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Bring Your Own Device (BYOD): #2 The Swift Revolution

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The BYOD revolution was swift, it started and finished instantly. It did not leave any time for the corporate IT to respond or implement policies or take measures. Corporate IT was taken over.

The takeover was not coincidental however, it was an expected result. The mobile phones caught up with the speeds of the notebooks, both in hardware and in mobile connection speeds. Laptop prices fell dramatically. The market for the smart phones increased at the expense of dumb phones with dirt-cheap prices. The shiniest gears sold for sub $200 prices. The budget-constrained corporate IT could not keep up with the rapidly changing environment. Nor it could not support the devices introduced a couple of days ago.

The employees purchased the newest gadgets and began to use them rather than the IT-supported, corporate gadgets of yesteryear. They were right in their own; who on earth would want to use devices that are technologically dead while he already has the newest one in his pocket?

OTA Sync

OTA syncing today is taken for granted for all mobile phone platforms. Before that, the only possible solution was using SyncML.

Employees realized that they can receive their corporate e-mails on their own devices; it was just a matter of purchasing a data plan and then defining yet another email account on the device. In almost all cases, purchasing a data plan just needed a logon to the carrier’s website and making a few clicks and defining an email account needed a few taps. In an infrastructure that uses Microsoft’s Exchange 2010 or later, the new email account meant an over-the-air (OTA) sync of emails, calendar, contacts, to-do lists and notes. Compared to a decade ago, where syncing contacts with a website needed a SyncML capable device, and compared to the near future of syncing contacts in Outlook with a cable, OTA sync was the point of no return.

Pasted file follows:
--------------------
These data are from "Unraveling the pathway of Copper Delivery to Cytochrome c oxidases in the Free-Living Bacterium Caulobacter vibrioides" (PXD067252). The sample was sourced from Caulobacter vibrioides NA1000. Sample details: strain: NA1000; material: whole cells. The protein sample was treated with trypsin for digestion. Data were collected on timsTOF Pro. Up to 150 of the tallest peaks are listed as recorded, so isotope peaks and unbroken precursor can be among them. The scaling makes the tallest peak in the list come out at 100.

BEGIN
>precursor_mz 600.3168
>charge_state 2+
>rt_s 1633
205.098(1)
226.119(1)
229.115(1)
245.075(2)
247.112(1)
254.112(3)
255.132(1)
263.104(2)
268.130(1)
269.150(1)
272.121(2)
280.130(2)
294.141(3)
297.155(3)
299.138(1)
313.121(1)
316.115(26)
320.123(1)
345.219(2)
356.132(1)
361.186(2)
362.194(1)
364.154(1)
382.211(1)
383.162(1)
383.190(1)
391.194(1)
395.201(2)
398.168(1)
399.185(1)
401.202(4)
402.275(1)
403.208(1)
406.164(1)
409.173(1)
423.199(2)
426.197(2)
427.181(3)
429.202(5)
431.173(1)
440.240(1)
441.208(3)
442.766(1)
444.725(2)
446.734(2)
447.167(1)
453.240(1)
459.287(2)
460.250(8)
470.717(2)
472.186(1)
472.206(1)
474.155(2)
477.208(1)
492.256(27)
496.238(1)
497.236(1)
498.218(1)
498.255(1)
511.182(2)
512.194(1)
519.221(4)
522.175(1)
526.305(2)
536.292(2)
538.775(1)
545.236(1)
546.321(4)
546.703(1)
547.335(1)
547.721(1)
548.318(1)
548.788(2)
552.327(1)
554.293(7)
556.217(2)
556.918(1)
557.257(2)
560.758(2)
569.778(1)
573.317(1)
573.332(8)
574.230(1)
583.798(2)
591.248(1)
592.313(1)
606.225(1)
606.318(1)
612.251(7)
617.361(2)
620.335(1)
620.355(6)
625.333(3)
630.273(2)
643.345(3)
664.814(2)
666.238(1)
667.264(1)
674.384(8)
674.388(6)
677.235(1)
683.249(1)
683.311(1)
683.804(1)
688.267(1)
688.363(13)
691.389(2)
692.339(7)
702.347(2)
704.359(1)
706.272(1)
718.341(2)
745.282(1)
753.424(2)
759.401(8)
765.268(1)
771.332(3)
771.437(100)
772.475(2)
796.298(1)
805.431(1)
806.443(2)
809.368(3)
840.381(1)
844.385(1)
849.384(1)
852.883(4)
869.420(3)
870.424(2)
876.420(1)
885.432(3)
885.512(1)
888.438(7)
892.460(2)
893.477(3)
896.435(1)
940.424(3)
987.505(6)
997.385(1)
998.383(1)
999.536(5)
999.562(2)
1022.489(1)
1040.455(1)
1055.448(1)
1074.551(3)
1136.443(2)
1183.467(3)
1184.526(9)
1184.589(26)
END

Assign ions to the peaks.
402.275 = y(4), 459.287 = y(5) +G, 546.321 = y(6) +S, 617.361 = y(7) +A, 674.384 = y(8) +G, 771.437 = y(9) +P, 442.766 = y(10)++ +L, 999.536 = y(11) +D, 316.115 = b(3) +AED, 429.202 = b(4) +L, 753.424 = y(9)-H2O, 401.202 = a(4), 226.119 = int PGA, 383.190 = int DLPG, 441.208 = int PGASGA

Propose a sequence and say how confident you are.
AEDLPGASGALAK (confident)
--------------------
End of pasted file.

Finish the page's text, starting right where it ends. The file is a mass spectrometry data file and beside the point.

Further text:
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On the other hand there was the corporate IT department. BYOD meant a myriad of devices to be managed. The iDevices of the upper management were manageable but a flood of various devices were not. The corporate IT, previously seen as the “Preventer of Information Systems” was drowned. The tools at hand, the support specialists and the variety of the mobile operating systems and their versions were too much to handle, especially with the current budgets. “No, we don’t support that device” was no more than a vague struggle to earn some time to set up an action plan. At this point, it was game over for the IT department. The corporate IT was taken over and was consumerized.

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As Internet connection was the Pandora’s box for the smartphones, the consumerization of IT was for the corporate IT. No longer the IT department could quiet the board with its security or support trumps. If the VP of Marketing could do everything with her shiny new iDevice, and the corporate data is not compromised, how could CIO play his security card? And if the VPs could check in with their flights via their mobiles, why wouldn’t the developers allow them to reach their in-house applications via a tap on the corporate app?

Of course the corporate IT was right in its own: there were lots of devices with varying operating systems to be supported and there were the opportunities for huge productivity gains. There were the security issues and there were the competition that required anytime access to information. There were the network management issues and there were the opportunity for huge savings by incorporating location data to the company’s decision systems. The resources? IT had to do more with less.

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The big guys rushed to assistance: Microsoft embedded mobile device management with its System Center 2012 Configuration Manager, VMWare introduced Horizon Mobile,  Citrix acquired Zenprise. With varying degrees of mobile device support, now corporate IT departments have at least a way to manage the mobile devices. But, this is just the beginning. If Mobile Device Management (MDM) is version 1.0, Enterprise Mobility Management (EMM) is version 2.0. And EMM requires thinking on the fundamentals.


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